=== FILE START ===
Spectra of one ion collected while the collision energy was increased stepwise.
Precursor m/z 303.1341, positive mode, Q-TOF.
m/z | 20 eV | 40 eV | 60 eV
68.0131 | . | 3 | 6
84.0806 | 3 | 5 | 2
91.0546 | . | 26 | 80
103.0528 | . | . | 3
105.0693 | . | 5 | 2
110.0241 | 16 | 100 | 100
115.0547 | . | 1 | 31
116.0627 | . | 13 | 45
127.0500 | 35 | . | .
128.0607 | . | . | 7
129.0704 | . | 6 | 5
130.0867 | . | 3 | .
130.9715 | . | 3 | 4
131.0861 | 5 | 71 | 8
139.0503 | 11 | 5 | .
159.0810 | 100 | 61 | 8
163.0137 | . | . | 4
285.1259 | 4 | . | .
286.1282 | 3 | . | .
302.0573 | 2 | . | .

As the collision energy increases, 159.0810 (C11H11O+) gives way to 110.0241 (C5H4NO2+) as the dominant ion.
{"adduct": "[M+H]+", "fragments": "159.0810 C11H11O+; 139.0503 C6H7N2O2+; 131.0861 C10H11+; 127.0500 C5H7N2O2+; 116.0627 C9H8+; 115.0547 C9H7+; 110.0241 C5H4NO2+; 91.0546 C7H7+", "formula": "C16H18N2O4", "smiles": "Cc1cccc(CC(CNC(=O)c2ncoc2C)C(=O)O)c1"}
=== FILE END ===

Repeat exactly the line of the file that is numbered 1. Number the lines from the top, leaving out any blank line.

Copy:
Spectra of one ion collected while the collision energy was increased stepwise.